Sound Dive Center is the first Dive Center in the Puget Sound to teach and provide Nitrox commercially to the recreation diver (1993). We currently have two specially designed NITROX compressor systems. With over 10,000 cubic ft of stored Nitrox, we can provide immediate “cold & slow fills” at 32% or NN1(NOAA Nitrox 1). Higher and custom “Hydrocarbon Free” mixes can be provided up to 50%, with our special “oil less Rix” compressor.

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We have taught Nitrox Specialty classes to the Military, National Parks (Olympic) Rangers, Diving safety officer(s) at Battle NW, plus over a 1000 recreation divers. We use special Nitrox mixes in our Rebreather classes. We even teach Instructors how to teach Nitrox to their students.

Nitrox has been around since we first swam in the oceans. Its normal and not exotic. It’s better than air and it can be air. When you dive you always choose Nitrox. Whether you choose the right mix is up to your educated or non-educated choice.

What are we talking about. This thing called Nitrox is not that gas that the dentist gives you (nitrous). It is by definition, any mix of nitrogen and oxygen from 1% to 40% o2 and the corresponding match of Nitrogen. Yes, even air is Nitrox. Yes, you are ….as we speak, a Nitrox diver. Your choice of mixes is 21%… or “21 mix.”

What does it do:
Nitrox will increase your bottom time for some depths, to over double your AIR time. It decreases the amount of Nitrogen that “on gasses” into your body, and subsequently increases the amount of O2 that “on gases” into your tissues. This tends to make you feel much better after a dive.

What’s in a name: Nitrox, EANx, SafeAir, NNI and NNII, Enriched Air Nitrox (EANx) and even heard it call “Hyper Air.”. Its all the same stuff. Just depending on the store that you are going into, will dictate the name that is used. It all should be, as is the case with air (21% mix), clean, free of moisture and and free of contaminates.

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Where did it come from:
Some of the first use’s came from “walking” cave travelers, who explored gas contaminated caves in the late 1800’s and early 1900’s. Breathing out of compressed air bottles and exhaling the gas was very inefficient, so a “rebreathing” system was developed using pure O2. This worked quite well, and was transferred to diving. Researchers and experimenters found however that the pure O2 caused the user to convulse in the 25ft to 35ft mark (O2 toxicity). So to go deeper, the O2 was diluted with nitrogen to make a “weaker” mix. Hence, Nitrox mixes. The military, of course researched this during W.W.I. and W.W.II and found what the tolerances would be. Germany was first, but England and the US followed. At the end of W.W.II, many of the military divers, went away with this knowledge, which never became common knowledge to the general public. What the military guys learned, was not just the depth tolerances, but the time and depth parameters. I.E.: They could stay down much longer without having to decompress. Think of the possibilities, being able to stay down at a given depth for twice the time without injury. Twice or three time the bottom time, reduced many costs and need for as many divers. Money in the pocket, safely. If you were a commercial diver or dive operation owner.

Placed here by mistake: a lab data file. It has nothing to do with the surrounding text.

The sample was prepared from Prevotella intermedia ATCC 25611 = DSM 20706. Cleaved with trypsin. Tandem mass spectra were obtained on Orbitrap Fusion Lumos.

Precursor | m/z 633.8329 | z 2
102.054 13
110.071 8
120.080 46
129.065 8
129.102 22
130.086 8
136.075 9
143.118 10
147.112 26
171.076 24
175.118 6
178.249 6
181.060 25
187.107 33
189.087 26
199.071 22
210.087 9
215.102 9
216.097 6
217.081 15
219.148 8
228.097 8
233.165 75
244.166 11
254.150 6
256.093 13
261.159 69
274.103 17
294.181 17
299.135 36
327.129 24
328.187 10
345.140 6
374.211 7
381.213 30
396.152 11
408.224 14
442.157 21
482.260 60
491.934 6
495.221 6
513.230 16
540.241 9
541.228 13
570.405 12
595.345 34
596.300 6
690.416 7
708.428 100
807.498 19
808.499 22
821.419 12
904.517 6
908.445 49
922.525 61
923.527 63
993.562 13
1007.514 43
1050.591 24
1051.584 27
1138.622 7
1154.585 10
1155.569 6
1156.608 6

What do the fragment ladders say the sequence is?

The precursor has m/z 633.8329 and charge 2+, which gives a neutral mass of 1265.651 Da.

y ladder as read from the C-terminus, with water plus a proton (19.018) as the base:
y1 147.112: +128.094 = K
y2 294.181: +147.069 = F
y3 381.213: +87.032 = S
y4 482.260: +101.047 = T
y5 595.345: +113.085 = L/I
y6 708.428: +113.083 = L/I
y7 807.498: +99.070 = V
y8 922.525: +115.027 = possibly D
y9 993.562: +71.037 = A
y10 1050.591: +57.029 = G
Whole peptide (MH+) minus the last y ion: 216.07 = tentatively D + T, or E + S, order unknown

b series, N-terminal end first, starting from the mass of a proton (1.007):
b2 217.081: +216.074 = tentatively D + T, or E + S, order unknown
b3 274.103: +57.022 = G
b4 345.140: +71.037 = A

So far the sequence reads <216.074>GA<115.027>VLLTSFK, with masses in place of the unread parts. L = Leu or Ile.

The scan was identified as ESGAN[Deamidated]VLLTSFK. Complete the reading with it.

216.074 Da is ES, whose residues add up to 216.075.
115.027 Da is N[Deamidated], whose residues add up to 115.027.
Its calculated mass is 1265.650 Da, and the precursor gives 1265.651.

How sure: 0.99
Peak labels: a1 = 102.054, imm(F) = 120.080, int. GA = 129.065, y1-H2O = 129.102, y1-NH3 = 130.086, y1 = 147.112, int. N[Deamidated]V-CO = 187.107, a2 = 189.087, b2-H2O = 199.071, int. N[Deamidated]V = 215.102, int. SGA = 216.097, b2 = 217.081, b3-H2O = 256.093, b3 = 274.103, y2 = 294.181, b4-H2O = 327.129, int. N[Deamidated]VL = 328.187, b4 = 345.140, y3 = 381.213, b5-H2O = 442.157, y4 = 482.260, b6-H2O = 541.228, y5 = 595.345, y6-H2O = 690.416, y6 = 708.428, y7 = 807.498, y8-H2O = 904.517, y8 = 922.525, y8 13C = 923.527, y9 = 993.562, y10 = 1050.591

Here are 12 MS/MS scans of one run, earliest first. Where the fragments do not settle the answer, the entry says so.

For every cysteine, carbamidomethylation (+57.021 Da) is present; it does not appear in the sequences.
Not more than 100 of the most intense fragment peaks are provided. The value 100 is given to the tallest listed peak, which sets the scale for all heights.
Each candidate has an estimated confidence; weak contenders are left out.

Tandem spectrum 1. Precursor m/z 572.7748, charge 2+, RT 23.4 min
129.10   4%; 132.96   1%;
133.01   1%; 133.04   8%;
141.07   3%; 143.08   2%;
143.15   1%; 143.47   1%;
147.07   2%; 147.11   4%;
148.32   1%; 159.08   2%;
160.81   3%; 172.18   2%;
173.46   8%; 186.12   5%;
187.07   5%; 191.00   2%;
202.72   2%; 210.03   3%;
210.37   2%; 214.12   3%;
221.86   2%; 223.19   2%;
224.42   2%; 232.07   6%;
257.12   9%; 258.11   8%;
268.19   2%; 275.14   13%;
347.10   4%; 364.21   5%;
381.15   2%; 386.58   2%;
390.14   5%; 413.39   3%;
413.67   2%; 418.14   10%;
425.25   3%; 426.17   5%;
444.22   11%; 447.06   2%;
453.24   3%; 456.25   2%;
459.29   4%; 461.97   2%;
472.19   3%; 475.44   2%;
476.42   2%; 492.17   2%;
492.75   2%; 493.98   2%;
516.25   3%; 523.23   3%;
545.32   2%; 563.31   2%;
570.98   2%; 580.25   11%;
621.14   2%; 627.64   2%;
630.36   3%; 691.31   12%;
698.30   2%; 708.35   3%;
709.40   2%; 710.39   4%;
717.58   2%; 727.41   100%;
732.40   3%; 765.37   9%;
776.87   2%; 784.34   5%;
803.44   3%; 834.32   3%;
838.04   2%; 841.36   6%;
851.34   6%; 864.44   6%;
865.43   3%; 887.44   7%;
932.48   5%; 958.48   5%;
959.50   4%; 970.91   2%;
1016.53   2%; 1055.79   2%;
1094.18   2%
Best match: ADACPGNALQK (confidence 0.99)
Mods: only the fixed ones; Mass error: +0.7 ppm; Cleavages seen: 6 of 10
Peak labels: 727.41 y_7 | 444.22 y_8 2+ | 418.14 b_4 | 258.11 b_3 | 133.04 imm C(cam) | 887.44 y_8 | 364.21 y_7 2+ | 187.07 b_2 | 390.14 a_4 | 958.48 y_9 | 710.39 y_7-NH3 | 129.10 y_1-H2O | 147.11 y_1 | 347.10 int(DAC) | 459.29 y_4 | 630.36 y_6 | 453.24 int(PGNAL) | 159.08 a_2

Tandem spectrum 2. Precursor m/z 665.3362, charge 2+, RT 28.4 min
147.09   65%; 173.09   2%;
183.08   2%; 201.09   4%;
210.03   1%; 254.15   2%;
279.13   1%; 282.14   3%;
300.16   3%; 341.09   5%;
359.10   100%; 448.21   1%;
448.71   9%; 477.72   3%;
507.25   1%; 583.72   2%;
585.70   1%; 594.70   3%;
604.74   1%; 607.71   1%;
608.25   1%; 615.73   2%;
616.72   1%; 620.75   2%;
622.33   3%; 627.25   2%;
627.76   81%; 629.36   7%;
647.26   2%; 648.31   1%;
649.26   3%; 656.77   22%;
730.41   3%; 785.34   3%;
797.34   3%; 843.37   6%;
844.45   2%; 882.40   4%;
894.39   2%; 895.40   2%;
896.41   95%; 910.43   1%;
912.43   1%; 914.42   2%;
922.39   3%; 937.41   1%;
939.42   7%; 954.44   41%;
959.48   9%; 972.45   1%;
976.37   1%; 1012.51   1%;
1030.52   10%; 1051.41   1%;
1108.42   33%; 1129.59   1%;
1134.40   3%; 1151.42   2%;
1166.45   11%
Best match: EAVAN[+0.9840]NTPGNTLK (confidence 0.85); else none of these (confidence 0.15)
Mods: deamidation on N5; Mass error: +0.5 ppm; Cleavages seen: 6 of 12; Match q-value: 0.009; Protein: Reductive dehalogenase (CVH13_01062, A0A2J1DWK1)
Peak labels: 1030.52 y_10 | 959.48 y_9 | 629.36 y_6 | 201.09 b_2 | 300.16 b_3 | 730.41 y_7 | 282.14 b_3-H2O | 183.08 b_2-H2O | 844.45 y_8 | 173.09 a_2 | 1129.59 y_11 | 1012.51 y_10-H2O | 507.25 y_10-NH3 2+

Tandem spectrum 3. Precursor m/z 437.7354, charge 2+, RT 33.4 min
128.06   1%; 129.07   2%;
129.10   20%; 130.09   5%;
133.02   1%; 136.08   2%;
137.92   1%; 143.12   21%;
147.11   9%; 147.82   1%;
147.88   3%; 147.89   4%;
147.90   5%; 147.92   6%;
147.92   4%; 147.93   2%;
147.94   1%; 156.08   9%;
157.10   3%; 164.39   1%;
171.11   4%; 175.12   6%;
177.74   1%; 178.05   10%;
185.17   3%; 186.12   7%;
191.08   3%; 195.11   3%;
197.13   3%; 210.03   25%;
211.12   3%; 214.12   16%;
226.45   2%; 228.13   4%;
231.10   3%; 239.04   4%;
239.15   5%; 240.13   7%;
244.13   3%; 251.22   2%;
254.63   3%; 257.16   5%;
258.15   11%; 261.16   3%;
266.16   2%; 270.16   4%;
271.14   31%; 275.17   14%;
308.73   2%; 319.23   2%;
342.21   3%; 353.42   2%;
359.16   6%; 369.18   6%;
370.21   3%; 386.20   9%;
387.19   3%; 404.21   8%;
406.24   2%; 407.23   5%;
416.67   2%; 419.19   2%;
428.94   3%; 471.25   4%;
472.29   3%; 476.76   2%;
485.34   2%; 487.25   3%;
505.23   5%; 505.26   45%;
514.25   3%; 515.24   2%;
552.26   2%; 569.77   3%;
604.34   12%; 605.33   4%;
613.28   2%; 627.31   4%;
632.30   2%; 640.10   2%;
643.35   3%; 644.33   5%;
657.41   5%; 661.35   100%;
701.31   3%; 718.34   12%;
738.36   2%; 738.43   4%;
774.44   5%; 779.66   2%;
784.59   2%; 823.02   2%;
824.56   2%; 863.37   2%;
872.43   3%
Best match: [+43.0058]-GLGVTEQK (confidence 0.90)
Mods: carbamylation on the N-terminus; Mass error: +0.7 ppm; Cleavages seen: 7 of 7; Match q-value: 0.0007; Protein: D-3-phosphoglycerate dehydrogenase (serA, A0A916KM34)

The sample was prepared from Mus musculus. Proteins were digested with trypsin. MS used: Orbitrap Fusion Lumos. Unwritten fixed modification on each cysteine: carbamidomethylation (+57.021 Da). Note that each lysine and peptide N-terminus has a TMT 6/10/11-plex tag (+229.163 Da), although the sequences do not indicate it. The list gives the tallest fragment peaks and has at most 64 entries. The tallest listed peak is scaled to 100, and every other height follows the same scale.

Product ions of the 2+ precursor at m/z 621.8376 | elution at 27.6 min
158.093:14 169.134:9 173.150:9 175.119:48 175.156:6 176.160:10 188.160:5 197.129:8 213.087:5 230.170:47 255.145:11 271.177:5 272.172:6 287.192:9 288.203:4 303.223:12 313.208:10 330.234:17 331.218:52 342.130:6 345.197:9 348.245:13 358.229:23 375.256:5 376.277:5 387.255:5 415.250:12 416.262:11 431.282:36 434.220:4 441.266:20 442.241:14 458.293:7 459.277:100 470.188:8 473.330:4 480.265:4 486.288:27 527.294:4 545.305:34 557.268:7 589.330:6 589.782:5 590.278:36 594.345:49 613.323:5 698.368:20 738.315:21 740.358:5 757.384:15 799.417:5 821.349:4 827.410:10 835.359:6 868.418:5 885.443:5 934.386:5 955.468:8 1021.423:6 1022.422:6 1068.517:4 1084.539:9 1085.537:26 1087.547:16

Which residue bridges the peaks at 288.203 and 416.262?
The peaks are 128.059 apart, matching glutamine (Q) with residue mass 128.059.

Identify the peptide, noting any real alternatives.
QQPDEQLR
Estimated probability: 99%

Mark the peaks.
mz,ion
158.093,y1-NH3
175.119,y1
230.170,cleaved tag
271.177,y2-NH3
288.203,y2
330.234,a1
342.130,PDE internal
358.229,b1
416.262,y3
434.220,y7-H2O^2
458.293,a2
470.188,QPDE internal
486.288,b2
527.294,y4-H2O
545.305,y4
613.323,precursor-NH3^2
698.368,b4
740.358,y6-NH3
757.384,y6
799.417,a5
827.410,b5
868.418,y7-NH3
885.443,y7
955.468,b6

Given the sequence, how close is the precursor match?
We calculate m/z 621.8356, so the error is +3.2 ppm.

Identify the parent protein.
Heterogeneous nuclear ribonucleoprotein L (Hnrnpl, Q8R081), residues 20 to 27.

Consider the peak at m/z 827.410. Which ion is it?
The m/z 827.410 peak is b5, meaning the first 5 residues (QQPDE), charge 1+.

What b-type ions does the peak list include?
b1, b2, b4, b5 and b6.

So where has it been all this time?
Well for a number of reasons.

  1. A secret is a secret. Why would these guys give away their knowledge that helped them win bids and business.
  2. The people in the know (manufactures and dive agencies) didn’t want to know or weren’t willing to learn this “new” stuff.
  3. It costs: many dive stores are not run as business’s and can’t afford the costs of putting in Nitrox systems.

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Why now
Well for once our government has come up with some direct benefits to the diving community. NOAA, Dick Rutcousky and a host of other people researched Nitrox for the NOAA diving program. They wanted to stay down longer during their U/W research. NN1 or “NOAA Nitrox One” (32%) came first, and later “NOAA Nitrox Two” (36%). That was in the late 80″s and early 90’s.

But once again, why did it not catch on until 96 or 97. Well, as we get older, we don’t embrace change.

Luckily, there was a group of us who saw the writing on the wall and invested into this. In the Summer of 94, SDC put in a “Rix” Nitrox compressor system and was one of three in the Puget Sound to actively train divers in NITROX. Using the ANDI certifying agency, most staff embraced NITROX (not all the staff wanted it then, but do now).

15 years later, all manufactures, agencies and dive stores now promote, endorse and support Nitrox diving.
SDC now endorsees NAUI, PADI, TDI, ANDI, SSI, IANTD Nitrox training programs. We currently train Nitrox divers, instructors and rebreather and rebreather instructors.

But once again, why did it not catch on until 96 or 97. Well, as we get older, we don’t embrace change.

Luckily, there was a group of us who saw the writing on the wall and invested into this. In the Summer of 94, SDC put in a “Rix” Nitrox compressor system and was one of three in the Puget Sound to actively train divers in NITROX. Using the ANDI certifying agency, most staff embraced NITROX (not all the staff wanted it then, but do now).

20 years later, all manufactures, agencies and dive stores now promote, endorse and support Nitrox diving.
SDC now endorsees NAUI, PADI, TDI, ANDI, SSI, IANTD Nitrox training programs. We currently train Nitrox divers, instructors and rebreather and rebreather instructors.